Oh man! Have you ever wondered how they get the cream filling in a twinkie? I mean, sure, you can see the holes in the bottom but, I mean, they're empty on the inside! I wonder how they make the space for the cream to go into. I wonder if they sell the part that they take out of the inside,

      Oh, man.

      (Haha, sorry, your waxing poetic just struck me. It must be all of the Mountain Dew and Bawls that I'm chugging.)
    • Re:Wow! (Score:4, Informative)

      by Brain_Recall (868040) <brain_recall@@@yahoo...com> on Friday April 21, 2006 @01:26AM (#15170962)
      They don't even use servo's anymore (though, servo's and stepper-motors are the same thing). Current hard drive technology (well, for the past 10 years or so) use voice-coils, much in the same way a speaker is moved. Servo drives often required a low-level format to recalibrate the tracks to the current position of the heads, since time/heat could position themselves outside the track boundry. The voice-coil system can do this all on the fly. (And yes, the clicking heard by today's drive is from the heads moving fast enough like a speaker to produce sounds).
      • Re:Wow! (Score:4, Insightful)

        by Anonymous Coward on Friday April 21, 2006 @08:33AM (#15172053)
        Servo motors and stepper motors are *not* the same thing. The first one uses a closed loop system, meaning that it has a sensor to detect how far the motor has moved and adjusts the signal accordingly. Stepper motors are open loop, and while they are just as precise as servo motors in laboratory conditions, there is no way to know if the motor moved the amount that the signal was supposed to move it.

        Example:

        Assume both motors move 360 degrees for every 360 pulses. If the servo motor does not reach the 360 degrees, it adjusts the number of pulses accordingly. With a stepper motor, the control sends the 360 pulses and hopes that the motor rotates 360 degrees. Most of the time it does, but if there is something wrong with the system (motor, mechanical drive, etc) you run into trouble.
    • Re:Wow! (Score:3, Interesting)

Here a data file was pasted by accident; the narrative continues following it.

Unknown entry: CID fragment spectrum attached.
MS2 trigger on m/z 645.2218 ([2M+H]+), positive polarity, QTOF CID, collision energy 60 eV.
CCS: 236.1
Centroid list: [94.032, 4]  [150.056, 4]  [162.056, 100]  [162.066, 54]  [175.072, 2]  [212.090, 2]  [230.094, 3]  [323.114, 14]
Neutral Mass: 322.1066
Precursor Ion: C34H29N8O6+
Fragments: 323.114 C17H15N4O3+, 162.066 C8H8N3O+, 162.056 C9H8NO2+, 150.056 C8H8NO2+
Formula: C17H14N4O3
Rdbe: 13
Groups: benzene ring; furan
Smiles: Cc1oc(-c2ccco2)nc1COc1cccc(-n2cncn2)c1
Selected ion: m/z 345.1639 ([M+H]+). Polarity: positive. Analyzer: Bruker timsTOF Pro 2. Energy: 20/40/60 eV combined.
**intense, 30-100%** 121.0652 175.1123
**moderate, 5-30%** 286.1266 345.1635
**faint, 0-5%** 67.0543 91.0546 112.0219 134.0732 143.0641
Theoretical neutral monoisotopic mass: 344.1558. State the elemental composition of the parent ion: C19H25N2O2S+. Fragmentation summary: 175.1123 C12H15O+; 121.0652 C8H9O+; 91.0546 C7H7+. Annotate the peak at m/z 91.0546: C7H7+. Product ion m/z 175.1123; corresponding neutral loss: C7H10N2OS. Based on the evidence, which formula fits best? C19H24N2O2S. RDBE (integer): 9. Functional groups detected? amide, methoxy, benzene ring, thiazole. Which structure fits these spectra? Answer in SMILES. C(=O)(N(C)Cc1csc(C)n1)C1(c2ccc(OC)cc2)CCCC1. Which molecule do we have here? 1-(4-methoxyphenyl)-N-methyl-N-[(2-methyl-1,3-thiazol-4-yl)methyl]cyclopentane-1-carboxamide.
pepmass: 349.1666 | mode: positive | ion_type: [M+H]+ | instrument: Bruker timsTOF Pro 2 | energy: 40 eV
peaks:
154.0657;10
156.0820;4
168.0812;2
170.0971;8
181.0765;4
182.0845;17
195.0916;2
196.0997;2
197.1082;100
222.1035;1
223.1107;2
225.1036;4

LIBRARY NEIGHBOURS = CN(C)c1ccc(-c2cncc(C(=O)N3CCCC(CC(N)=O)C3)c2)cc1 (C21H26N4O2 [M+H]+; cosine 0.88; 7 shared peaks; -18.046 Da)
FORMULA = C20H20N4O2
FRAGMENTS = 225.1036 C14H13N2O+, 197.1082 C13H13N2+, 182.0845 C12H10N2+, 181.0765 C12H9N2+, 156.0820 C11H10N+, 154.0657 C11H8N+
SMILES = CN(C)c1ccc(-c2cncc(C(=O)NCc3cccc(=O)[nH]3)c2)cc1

by HockeyPuck (141947)
      Hard disk actuators haven't been controlled by servos in YEARS/decades. They use voice coils.
    • Re:Wow! (Score:5, Interesting)

      by Erbo (384) <obreerbo@[ ]il.com ['gma' in gap]> on Friday April 21, 2006 @02:29AM (#15171145) Homepage Journal
      No kidding. I literally just mentioned to my wife that I remember being thrilled to pieces over getting a 1.2 Gb hard drive (which replaced a 540 Mb drive), and that these new Seagate drives make that old one look "like tablets of baked clay."

      I used to keep track of how cheap hard disks were getting in terms of megabytes per dollar. Well, we've long since hit and blown through the gigabyte-per-dollar mark; for my next upgrade, I'm considering 250 Gb SATA drives, which are already up at close to 3 Gb/dollar (and, if another commenter has the right of it, may well blast through that mark by the time I have the money to buy them).

      Obviously, at this point, it's inevitable that we will see a 1 Tb drive in 2007 if not earlier; that prediction is like predicting an egg will break when you see it fall off the counter and head for the floor. I just wonder what the upper limit is. Will we crack the terabyte-per-dollar mark? Within ten years? Five? And what will that involve, nanoscale-density recording? Gonna be interesting to find out.

  • Great for backups (Score:3, Insightful)

    by mnmn (145599) on Thursday April 20, 2006 @11:41PM (#15170552) Homepage
    Everyones using USB disks for backups now rather than tapes. So many benefits there. Thats why Lacie and Maxtor are making a killing on selling drive + MCU + USB + casing packages. How many small and medium sized companies have total data exceeding 750GB?

    Even more interesting is who will release the first terabyte drive and (this is what I'm interested in) who will be the first to put one terabyte on a single platter. A terabyte is a lot. It will be a lot 5 years later, and quite a lot even 10 years later. Sure I understand Moores law and how 10MB was huge back then. But there comes a time after which we actually run out of relevant data to put on it. Pictures will go upto 10 megapixels but it will stop there. Video might go upto 1024x768x32-bitx100FPS but will not exceed that. Our humans senses will cease to notice any further difference. Games might require 2 blue-ray DVDs but will not require say 32 blue-ray DVDs in the next 10 years. What will you PUT on it?

    Maybe this will mean I'll finally have as much space in hotmail as I have in gmail.
    • by nblender (741424) on Thursday April 20, 2006 @11:45PM (#15170574)
      When you buy your TB-iPod, it will come preloaded with the entire history of human musical creativity and you will buy unlock codes with iTunes.

      (from a co-worker)

    • by bensafrickingenius (828123) on Thursday April 20, 2006 @11:51PM (#15170603)
      "A terabyte is a lot. It will be a lot 5 years later, and quite a lot even 10 years later."